Sandeep Sahu

[A disclaimer is perhaps in order at the very outset. This columnist has never taken Exit Polls or their findings seriously and has always believed in waiting for the actual results to roll out before trying to make sense of the ‘verdict’. Hence, he would hold his breath till May 23 before drawing any conclusion.

Having said that, such is the buzz around the Exit Polls across the country – and in the state - there is just no way you can write on something else and still expect people to read you on a day like this. So, here it goes.]

The actual results of Elections 2019 three days from now could well turn out to be widely different from what the exit polls showed on Sunday evening. But there is little doubt that some people would not have slept well last night dreading the prospect of the projections coming true on May 23. Another set of people too would not have slept well, but for an entirely different reason. They would have fidgeted on their beds all night salivating at the prospect of the projections coming true!

The exit polls have certainly given the BJP a cause for celebration even if it lasts just three days. On TV, party spokespersons actually boasted that the results would be a lot better for it than what the exit polls were showing! The number of Lok Sabha seats given to the saffron party by the exit polls varied from eight to 19. Even if we were to take the lowest number (8), it would still mean a huge improvement over its performance in 2014 when it won just a solitary state out of 21.

The BJD, on the other hand, has a lot to worry about after the exit polls. It would be sincerely praying that the results on May 23 turn out to be vastly different from what the polls have shown. Give or take a seat or two. But if the broad trends that emerge out of all the exit polls taken together are anything to go by, the ruling party has to reconfigure its position both at the national and levels post May 23. At the national level, a comfortable majority for the NDA, as the exit polls showed, would mean Narendra Modi would not be as beholden to Naveen Patnaik for support as he would have been in a hung Parliament kind of situation, as most people expect it to be. This, in turn, would mean the BJD would have to get off the high horse that it had been riding till recently - now saying it would play a ‘key role’ in the formation of the next government, now throwing Naveen Patnaik’s hat into the Prime Ministerial ring.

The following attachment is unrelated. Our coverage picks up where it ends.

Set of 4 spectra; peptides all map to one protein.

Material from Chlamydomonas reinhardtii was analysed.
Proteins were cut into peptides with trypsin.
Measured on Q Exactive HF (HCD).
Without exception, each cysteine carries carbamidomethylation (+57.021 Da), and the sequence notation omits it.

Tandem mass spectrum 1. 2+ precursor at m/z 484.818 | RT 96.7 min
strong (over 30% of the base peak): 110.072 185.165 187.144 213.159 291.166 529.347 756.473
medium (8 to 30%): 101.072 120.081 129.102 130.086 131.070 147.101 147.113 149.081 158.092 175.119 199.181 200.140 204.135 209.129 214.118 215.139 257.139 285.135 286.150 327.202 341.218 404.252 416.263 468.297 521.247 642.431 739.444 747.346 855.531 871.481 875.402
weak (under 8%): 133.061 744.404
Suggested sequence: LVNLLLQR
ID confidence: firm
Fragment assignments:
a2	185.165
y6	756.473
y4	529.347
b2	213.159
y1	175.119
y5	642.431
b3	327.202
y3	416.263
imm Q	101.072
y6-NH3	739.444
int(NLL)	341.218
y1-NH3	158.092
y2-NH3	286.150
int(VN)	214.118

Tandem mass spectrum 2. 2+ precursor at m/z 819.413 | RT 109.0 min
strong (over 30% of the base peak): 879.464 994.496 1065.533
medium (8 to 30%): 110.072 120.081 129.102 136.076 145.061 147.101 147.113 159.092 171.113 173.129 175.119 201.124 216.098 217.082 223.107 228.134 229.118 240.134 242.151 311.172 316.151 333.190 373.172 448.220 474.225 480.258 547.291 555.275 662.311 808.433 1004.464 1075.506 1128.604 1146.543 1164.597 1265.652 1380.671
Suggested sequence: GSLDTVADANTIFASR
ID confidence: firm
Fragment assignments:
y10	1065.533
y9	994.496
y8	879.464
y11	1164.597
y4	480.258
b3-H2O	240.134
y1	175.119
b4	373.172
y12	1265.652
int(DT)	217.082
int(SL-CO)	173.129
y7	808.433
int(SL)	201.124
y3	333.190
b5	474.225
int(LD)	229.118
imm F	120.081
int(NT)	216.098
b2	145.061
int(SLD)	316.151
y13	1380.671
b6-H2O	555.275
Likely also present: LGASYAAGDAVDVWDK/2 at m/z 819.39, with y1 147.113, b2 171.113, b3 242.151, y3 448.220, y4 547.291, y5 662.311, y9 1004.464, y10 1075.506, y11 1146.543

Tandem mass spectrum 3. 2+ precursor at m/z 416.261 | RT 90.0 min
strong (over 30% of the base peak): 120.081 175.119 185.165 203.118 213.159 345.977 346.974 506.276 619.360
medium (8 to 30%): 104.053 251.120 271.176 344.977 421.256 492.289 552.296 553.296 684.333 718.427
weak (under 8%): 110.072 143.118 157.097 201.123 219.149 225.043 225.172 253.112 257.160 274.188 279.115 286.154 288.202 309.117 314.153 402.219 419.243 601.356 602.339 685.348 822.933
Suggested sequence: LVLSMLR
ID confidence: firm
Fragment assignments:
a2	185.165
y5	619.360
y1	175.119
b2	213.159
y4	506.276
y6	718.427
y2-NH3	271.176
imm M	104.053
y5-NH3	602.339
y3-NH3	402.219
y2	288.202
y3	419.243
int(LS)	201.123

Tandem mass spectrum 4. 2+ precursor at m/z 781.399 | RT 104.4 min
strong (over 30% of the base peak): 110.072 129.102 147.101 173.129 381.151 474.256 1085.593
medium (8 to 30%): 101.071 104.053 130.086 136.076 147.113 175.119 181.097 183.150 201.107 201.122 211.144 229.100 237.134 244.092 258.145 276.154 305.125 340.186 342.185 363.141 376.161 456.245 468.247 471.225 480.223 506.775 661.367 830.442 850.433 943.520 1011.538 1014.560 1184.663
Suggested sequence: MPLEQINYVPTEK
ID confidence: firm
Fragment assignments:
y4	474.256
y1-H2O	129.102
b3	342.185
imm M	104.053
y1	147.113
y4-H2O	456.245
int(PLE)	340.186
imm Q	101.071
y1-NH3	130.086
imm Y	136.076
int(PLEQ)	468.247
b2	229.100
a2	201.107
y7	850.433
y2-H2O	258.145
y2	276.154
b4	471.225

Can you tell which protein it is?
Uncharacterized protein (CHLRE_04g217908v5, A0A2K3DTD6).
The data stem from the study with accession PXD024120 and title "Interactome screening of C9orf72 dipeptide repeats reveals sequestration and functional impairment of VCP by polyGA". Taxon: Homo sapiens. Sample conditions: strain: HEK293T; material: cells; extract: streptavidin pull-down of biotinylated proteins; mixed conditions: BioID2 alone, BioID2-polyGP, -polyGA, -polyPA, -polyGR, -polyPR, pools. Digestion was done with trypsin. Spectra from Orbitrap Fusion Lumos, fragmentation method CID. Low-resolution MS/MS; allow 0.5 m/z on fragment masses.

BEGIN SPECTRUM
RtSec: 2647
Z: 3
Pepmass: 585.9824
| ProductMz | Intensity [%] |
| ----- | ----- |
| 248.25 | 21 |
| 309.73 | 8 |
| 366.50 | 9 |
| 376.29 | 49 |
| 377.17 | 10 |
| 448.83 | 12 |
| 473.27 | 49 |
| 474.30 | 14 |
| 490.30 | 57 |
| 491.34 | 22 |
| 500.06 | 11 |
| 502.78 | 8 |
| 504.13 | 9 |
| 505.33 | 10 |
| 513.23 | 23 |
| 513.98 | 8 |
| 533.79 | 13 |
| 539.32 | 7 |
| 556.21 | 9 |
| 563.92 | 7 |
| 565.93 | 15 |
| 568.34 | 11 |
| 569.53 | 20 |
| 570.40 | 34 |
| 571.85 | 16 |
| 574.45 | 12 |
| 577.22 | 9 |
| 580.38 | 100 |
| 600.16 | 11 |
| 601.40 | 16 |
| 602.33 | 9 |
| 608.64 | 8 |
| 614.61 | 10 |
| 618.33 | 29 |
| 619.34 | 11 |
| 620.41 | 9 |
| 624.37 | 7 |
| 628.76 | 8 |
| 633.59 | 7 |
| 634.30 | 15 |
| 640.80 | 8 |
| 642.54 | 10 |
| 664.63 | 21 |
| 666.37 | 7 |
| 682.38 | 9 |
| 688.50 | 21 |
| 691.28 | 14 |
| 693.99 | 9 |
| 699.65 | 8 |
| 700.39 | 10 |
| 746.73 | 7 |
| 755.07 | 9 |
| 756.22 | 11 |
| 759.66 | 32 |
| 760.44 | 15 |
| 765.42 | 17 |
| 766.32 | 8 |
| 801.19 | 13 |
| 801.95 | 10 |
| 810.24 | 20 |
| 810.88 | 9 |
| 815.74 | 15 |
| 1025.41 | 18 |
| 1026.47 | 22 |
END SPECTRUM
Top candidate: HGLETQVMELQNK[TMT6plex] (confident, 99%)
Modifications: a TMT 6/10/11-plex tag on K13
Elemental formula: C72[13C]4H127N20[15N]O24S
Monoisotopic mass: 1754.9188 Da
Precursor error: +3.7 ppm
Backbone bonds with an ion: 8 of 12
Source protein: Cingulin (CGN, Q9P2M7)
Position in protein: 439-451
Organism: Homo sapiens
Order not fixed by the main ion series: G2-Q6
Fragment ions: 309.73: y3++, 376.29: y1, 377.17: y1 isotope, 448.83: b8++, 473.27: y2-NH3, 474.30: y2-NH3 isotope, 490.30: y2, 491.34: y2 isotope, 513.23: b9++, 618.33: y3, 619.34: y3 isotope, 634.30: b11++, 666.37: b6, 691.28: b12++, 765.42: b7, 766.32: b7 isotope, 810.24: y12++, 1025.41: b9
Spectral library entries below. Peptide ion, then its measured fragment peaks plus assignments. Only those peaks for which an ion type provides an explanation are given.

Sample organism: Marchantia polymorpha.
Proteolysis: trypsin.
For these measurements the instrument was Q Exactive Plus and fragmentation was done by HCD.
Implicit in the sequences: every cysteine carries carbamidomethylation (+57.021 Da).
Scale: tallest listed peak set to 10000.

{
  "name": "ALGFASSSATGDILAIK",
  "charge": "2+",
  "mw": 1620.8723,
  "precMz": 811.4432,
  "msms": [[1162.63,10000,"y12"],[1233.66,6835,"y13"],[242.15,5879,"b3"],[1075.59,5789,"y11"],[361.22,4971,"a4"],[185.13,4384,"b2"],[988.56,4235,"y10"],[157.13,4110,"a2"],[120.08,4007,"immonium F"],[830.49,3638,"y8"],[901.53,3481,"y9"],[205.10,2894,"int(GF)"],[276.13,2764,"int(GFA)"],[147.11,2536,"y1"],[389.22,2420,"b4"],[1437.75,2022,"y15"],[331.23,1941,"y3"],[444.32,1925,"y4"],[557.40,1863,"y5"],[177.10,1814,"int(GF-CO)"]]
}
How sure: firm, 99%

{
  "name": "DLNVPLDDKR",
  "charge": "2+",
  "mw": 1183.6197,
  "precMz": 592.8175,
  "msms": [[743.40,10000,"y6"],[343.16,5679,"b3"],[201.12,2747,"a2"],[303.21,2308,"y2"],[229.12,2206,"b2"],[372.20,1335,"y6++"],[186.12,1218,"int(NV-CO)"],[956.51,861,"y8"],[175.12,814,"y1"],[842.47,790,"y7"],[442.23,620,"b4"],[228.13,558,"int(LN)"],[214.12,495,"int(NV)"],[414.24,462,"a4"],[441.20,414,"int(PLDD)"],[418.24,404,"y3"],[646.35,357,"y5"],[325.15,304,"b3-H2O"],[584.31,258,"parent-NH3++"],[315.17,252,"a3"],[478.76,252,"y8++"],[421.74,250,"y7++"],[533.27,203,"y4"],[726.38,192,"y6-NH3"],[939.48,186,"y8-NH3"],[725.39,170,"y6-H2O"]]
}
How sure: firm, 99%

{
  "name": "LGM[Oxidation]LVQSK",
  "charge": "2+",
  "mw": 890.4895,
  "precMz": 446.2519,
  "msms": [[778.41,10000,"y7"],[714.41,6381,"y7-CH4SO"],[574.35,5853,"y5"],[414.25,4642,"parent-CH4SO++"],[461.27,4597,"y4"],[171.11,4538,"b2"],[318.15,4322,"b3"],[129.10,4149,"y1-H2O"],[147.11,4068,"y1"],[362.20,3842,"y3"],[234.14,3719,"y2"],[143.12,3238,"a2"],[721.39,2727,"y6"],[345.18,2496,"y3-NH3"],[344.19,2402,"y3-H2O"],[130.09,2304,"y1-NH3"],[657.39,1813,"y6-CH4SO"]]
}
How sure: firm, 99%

But the bigger cause for worry is the number of seats coming its way through the exit polls. The numbers in its favour across ‘national’ TV channels start from as low as two but, unfortunately for the party, go no farther than 15. Even more worryingly, the only exit poll done by a local media organization (Sambad-Kanak TV) gives the BJP a clear win in only six seats while conveniently slotting six more in a newly created category called ‘close fight’! Even if all the six seats in this quixotic category were to ultimately go into the BJD’s kitty, it would still give the party just 12 seats, a far cry from the 20 it won last time. The difference between 20 and 12 could mean the difference between dictating terms to the Modi-Shah combine and pleading with them for something to show in return for its support to convince the people of Odisha that it had acted in the best interest of the state, particularly in a situation where the NDA gets a majority on its own.

Even as it sincerely hopes that the findings of the Sambad-Kanak TV exit polls go wrong in respect of the Lok Sabha polls, it would also be fervently hoping that at least its projections on the Assembly elections (85-95 for BJD, 25-34 for BJP and 12-15 for Congress) turn out to be correct - or even an underestimation. [In any case, that is the only poll that one can refer to because none of the ‘national’ channels have bothered to give us a break-up of the Assembly elections.)

No one would be really surprised if that ultimately turns out to be the case. All through this election, conventional wisdom suggested that people of Odisha, in a departure from their past electoral behavior, had made up their minds to keep Modi and Naveen in their respective places.

An unprecedented fifth successive term as Chief Minister would certainly give Naveen reason to smile, but not too broadly.

[Since this piece started with a disclaimer, it is perhaps in order that it ends with another. Nothing that has been said in this article can be held against this author after May 23 because he continues to believe, as he has always done, that exit polls could be wildly misleading.]

(DISCLAIMER: This is an opinion piece. The views expressed are author’s own and have nothing to do with OTV’s charter or views. OTV does not assume any responsibility or liability for the same.)